A voter walks into Twin Lakes Baptist Church in Madison, Miss., Tuesday, November 5, 2019. Credit: Eric J. Shelton/Mississippi Today, Report For America

Democratic candidates have filed paperwork to challenge Republican incumbents for all eight statewide offices.

The deadline to qualify to run for office in the November 2023 elections was Feb. 1. Democrats, who have suffered an ongoing string of elections losses in Mississippi, have candidates to challenge all eight Republican statewide office incumbents.

But whether the Democratic candidates, who are mostly unknown statewide, can garner the voter support and financial resources needed to run competitive campaigns remains to be seen.

Northern District Public Service Commissioner Brandon Presley of Nettleton announced last month that he would challenge incumbent Gov. Tate Reeves. Pundits believe Presley is the favorite to win the Democratic primary in August and advance to the November general election. But Presley will first have to defeat Democratic primary challengers Bob Hickingbottom and Gregory Wash, both of Jackson.

Reeves is being challenged in the Republican primary by John Witcher and David Grady Hardigree. Independent Gray Gwendolyn also will be on the November general election ballot for governor.

State Sen. Chris McDaniel of Ellisville already has announced he is challenging incumbent Lt. Gov. Delbert Hosemann in the Republican primary. Also entering the primary will be Tiffany Longino and Shane Quick.

D. Ryan Grover of Hattiesburg has qualified to run for lieutenant governor as a Democrat.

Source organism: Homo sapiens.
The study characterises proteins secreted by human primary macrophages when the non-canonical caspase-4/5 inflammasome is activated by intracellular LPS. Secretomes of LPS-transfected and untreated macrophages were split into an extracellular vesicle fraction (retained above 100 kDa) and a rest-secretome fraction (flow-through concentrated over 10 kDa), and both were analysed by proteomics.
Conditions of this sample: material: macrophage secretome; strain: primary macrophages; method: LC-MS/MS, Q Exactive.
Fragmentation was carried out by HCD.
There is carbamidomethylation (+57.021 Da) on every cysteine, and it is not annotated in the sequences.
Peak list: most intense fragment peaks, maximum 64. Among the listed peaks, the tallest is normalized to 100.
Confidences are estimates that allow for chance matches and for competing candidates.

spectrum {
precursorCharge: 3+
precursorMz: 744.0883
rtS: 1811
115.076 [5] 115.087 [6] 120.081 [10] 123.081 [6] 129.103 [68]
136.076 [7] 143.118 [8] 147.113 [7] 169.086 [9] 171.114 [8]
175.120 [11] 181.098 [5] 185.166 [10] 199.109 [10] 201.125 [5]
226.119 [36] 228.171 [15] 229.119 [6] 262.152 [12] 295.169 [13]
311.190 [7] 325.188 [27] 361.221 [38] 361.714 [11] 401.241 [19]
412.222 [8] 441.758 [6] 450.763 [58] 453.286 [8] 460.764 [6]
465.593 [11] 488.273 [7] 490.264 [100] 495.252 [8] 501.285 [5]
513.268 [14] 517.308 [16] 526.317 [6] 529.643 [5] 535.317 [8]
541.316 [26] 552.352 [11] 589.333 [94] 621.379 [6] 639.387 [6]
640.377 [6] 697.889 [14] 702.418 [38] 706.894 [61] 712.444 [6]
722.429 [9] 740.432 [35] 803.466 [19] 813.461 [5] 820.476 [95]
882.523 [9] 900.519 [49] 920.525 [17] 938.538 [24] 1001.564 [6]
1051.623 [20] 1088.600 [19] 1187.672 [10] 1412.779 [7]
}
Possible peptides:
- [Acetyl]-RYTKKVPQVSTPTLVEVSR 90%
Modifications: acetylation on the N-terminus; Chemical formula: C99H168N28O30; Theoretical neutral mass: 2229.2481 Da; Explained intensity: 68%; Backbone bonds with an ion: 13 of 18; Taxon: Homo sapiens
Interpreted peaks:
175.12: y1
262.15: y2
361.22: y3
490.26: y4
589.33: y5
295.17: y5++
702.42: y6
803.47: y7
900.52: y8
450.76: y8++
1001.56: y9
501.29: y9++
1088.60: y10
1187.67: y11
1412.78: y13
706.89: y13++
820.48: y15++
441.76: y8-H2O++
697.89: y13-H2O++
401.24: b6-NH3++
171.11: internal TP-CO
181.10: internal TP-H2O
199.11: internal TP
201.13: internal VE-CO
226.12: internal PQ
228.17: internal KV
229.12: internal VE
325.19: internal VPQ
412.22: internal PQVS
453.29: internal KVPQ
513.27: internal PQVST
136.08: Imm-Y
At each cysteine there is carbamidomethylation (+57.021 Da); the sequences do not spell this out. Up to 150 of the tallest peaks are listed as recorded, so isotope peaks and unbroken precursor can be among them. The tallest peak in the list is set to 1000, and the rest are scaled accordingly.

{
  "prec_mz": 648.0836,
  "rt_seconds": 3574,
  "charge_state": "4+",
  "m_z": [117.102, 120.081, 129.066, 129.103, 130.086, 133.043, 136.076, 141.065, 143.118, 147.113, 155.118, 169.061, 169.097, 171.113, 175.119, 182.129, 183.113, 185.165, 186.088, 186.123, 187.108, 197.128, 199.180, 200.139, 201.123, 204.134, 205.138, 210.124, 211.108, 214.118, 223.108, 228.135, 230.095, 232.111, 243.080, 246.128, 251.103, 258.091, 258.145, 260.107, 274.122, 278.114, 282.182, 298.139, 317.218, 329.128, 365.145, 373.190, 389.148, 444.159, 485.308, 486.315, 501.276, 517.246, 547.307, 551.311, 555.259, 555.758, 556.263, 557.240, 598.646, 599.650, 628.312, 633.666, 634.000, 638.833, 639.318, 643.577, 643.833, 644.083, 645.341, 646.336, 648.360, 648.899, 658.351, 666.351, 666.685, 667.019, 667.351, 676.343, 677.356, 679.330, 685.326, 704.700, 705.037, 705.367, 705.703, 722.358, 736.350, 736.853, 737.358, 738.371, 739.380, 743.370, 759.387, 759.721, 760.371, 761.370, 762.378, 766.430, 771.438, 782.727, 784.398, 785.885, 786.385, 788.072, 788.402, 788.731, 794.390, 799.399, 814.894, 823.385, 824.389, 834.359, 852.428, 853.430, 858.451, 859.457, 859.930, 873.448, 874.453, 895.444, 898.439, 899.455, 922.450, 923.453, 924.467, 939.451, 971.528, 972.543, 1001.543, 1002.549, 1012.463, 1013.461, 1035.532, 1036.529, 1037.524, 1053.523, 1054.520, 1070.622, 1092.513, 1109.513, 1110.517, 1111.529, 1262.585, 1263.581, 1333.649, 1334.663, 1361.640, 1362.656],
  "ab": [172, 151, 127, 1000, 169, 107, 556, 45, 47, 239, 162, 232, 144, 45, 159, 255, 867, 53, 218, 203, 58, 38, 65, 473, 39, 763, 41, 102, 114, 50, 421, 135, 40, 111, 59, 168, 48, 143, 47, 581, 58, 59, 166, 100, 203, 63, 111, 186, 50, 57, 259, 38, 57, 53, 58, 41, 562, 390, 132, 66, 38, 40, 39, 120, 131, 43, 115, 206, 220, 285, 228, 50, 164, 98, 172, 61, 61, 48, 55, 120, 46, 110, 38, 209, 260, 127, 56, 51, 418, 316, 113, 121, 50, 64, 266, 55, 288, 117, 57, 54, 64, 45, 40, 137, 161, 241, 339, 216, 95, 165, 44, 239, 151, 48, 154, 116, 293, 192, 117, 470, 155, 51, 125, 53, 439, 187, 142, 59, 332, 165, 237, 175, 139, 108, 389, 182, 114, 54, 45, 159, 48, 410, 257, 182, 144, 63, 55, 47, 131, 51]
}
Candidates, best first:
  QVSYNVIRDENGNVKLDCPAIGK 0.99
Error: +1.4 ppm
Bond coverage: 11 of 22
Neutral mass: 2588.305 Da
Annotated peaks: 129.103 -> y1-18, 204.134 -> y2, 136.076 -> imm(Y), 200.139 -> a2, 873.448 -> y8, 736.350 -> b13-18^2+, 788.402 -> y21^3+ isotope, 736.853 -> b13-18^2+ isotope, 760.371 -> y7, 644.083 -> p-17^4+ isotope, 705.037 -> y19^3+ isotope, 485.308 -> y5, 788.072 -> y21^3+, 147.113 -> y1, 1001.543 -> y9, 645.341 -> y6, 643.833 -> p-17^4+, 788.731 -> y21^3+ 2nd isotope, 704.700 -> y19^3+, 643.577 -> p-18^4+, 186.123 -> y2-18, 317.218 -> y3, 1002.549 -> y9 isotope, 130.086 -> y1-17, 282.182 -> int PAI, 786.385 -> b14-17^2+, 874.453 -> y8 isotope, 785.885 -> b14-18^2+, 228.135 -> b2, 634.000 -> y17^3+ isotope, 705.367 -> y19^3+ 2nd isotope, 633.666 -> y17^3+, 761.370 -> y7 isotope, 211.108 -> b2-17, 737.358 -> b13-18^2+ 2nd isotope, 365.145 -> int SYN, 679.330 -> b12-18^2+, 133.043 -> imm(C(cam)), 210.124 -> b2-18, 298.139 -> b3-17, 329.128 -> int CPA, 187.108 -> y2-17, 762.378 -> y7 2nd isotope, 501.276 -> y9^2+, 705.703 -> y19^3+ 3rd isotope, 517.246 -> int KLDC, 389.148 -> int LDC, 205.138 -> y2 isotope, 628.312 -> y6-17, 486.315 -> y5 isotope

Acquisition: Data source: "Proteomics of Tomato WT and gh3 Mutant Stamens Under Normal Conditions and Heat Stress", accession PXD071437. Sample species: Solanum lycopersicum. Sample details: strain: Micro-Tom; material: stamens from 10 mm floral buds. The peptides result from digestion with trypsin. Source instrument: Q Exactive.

For attorney general, Jackson attorney Greta Martin will challenge Republican incumbent Lynn Fitch.

In other races:

  • Secretary of state: Democrat Shuwaski Young will challenge Republican incumbent Michael Watson.
  • Treasurer: Democrat Addie Green will challenge Republican incumbent David McRae.
  • Auditor: Democrat Larry Bradford will challenge Republican incumbent Shad White.
  • Insurance commissioner: Democrat Bruce Burton and Republican Mitch Young are both vying against Republican incumbent Mike Chaney.
  • Commissioner of Agriculture and Commerce: Four Democrats — Terry Rogers ll, Robert Bradford, Robert Briggs and Bethany Hill — will compete for the right to face Republican incumbent Andy Gipson in the November general election.

Democrat De’Keither Stamps will square off in the second consecutive election with Republican incumbent Brent Bailey for the Central District Public Service Commission post. Bailey defeated Stamps, now a state House member, in 2019 in a closely contested election.

Three Republicans but no Democrats are running to replace Presley for the Northern District Public Service Commissioner: Mandy Ganasekara, Tanner Newman and Chris Brown.

Incumbent Southern District Public Service Commissioner Dane Maxwell will face Nelson Wayne Carr in the Republican primary.

For the open seat of Southern District Transportation commissioner, Republican state Rep. Charlies Busby will face independent Steven Brian Griffin in November.

And Democratic Central District Commissioner Willie Simmons will face Republican Rickey Pennington Jr.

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Bobby Harrison, Mississippi Today’s senior capitol reporter, covers politics, government and the Mississippi State Legislature. He also writes a weekly news analysis which is co-published in newspapers statewide. A native of Laurel, Bobby joined our team June 2018 after working for the North Mississippi Daily Journal in Tupelo since 1984. He is president of the Mississippi Capitol Press Corps Association and works with the Mississippi State University Stennis Institute to organize press luncheons. Bobby has a bachelor's in American Studies from the University of Southern Mississippi and has received multiple awards from the Mississippi Press Association, including the Bill Minor Best Investigative/In-depth Reporting and Best Commentary Column.